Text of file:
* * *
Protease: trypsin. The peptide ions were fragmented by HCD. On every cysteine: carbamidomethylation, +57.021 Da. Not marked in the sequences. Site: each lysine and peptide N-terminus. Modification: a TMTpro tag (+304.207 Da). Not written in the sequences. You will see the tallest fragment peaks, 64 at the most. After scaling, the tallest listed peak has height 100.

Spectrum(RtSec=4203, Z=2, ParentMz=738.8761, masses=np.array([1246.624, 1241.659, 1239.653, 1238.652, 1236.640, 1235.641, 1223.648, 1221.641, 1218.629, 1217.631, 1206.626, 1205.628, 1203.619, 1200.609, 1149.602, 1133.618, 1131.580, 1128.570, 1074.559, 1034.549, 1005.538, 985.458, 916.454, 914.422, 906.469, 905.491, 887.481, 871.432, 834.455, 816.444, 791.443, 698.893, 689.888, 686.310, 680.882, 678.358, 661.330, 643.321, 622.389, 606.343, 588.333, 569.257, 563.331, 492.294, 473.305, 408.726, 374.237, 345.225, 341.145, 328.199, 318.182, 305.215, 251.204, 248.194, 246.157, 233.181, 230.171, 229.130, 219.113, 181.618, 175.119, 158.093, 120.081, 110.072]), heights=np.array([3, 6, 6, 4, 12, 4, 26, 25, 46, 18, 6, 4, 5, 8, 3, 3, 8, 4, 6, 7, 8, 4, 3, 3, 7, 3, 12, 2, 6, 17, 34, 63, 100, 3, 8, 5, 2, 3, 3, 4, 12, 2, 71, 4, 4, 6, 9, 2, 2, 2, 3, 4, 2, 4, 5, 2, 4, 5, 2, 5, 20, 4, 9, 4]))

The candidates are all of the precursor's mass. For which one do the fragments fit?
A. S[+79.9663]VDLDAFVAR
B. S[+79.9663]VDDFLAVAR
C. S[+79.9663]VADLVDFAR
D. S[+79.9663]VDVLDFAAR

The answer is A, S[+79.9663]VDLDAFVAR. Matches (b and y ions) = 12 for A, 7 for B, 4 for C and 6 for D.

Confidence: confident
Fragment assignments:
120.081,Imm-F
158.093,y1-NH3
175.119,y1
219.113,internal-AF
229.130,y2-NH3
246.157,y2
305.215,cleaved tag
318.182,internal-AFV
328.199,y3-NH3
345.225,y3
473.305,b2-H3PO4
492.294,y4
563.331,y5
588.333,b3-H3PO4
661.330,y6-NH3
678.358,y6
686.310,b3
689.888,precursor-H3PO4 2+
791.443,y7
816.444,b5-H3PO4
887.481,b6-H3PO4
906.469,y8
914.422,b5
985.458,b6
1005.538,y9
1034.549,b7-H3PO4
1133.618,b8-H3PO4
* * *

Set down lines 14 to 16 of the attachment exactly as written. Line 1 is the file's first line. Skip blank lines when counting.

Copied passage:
219.113,internal-AF
229.130,y2-NH3
246.157,y2